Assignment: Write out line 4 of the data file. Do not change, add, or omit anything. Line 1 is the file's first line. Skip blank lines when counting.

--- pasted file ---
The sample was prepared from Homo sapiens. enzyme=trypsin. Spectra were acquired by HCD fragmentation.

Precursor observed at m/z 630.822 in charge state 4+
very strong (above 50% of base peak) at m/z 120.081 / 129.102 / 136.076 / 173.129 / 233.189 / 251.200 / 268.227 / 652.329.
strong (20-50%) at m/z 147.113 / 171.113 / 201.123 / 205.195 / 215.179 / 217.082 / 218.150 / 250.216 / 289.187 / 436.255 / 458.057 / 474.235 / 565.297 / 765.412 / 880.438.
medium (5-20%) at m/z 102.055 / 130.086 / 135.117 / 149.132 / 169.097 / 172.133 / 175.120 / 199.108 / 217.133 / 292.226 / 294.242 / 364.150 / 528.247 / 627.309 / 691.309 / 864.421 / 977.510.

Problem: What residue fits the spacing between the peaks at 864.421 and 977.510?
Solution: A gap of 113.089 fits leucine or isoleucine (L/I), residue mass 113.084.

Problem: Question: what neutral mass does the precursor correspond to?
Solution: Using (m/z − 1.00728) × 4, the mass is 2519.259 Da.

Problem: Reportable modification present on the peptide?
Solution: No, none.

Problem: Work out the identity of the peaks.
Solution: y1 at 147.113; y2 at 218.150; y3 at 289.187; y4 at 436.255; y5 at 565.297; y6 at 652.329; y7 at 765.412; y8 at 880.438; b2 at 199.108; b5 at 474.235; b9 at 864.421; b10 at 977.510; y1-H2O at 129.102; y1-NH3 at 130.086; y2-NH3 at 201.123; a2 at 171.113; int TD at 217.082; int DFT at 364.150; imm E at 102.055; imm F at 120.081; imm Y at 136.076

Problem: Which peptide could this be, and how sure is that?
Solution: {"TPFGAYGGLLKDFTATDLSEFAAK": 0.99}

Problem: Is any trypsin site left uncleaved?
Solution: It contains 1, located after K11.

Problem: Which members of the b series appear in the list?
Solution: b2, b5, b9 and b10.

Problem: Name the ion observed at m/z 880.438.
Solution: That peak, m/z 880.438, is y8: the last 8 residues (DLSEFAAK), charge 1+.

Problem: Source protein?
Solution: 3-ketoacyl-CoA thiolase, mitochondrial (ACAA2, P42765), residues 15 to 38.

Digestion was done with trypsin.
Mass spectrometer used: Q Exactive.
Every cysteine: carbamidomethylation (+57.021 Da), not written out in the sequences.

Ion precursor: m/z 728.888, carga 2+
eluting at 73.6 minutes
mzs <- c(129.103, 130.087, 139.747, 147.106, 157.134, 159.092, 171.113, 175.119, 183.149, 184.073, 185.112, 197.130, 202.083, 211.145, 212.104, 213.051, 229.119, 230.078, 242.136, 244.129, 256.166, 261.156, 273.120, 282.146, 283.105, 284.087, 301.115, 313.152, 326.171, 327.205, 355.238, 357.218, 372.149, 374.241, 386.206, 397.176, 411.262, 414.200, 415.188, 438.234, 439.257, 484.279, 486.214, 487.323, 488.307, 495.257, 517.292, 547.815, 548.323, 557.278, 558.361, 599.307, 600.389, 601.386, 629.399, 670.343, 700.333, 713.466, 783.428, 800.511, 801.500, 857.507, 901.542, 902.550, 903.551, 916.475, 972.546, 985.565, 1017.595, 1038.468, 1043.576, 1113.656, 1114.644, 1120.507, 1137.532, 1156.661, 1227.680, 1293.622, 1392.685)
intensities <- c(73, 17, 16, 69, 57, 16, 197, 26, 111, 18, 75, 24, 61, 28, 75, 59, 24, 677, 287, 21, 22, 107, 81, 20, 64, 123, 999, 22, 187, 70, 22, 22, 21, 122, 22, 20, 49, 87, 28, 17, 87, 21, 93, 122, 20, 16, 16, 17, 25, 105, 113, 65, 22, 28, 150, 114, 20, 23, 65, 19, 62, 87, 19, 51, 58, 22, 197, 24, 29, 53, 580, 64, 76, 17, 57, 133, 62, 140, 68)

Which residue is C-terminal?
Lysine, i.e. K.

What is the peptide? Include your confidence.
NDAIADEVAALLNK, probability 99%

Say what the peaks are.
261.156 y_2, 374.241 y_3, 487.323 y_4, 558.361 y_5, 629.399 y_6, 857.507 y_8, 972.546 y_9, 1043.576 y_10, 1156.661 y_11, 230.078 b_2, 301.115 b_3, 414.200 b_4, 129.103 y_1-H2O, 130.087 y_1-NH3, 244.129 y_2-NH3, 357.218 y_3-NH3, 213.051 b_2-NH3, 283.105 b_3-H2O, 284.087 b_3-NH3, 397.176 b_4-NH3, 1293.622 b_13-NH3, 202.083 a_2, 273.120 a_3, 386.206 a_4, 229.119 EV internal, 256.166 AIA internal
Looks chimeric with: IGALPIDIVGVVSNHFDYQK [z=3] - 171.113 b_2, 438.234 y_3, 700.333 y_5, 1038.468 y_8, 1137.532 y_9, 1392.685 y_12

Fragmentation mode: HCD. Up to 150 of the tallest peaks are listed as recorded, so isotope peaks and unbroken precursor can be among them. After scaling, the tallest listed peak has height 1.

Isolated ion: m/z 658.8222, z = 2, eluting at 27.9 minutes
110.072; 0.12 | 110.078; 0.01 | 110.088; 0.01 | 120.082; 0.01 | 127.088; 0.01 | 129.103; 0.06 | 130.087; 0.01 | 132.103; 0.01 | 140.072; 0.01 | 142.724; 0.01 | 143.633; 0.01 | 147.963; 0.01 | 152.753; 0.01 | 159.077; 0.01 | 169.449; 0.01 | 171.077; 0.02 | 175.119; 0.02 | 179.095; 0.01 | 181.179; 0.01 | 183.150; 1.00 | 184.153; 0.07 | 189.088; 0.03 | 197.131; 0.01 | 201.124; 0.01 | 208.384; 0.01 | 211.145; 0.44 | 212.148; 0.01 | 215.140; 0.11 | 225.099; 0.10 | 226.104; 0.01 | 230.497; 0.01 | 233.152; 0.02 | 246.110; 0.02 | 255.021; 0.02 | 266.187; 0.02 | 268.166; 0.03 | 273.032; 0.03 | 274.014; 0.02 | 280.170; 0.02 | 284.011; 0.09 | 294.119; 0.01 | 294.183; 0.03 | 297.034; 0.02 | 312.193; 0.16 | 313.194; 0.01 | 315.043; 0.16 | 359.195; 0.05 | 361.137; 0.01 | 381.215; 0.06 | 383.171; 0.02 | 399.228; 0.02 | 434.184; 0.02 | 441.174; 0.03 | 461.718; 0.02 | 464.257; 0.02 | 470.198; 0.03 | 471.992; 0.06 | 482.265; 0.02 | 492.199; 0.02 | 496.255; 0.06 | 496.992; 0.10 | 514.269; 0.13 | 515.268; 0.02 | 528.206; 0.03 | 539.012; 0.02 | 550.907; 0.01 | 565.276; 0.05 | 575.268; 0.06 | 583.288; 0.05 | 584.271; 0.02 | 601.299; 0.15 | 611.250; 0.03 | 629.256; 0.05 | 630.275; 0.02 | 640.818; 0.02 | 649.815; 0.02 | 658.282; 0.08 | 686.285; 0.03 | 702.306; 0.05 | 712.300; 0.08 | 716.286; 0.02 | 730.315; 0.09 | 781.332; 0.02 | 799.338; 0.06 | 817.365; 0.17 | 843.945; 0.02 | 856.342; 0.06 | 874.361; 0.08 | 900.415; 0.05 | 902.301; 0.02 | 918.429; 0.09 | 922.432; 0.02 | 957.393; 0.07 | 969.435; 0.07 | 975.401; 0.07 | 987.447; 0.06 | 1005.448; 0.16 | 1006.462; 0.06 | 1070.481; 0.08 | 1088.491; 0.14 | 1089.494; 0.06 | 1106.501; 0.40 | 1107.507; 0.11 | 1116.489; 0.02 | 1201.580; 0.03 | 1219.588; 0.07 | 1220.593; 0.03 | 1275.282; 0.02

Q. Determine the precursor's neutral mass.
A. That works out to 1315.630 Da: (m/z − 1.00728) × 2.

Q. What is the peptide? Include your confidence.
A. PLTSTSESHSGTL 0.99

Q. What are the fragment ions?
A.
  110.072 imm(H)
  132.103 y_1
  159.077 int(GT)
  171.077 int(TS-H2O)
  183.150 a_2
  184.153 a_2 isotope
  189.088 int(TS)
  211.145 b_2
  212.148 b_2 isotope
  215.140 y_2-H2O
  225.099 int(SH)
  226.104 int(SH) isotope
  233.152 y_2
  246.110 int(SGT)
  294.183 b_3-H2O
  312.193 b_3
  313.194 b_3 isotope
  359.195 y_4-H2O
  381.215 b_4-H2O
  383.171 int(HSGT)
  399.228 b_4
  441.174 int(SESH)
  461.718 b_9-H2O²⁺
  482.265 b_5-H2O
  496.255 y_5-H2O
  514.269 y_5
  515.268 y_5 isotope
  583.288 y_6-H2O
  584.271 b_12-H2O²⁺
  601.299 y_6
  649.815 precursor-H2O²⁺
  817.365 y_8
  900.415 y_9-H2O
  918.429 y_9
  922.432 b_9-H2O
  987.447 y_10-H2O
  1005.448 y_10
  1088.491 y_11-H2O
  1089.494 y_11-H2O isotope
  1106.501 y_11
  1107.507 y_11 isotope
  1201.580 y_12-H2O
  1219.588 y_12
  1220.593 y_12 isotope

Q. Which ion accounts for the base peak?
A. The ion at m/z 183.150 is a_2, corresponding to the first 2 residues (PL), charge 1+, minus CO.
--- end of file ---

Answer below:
strong (20-50%) at m/z 147.113 / 171.113 / 201.123 / 205.195 / 215.179 / 217.082 / 218.150 / 250.216 / 289.187 / 436.255 / 458.057 / 474.235 / 565.297 / 765.412 / 880.438.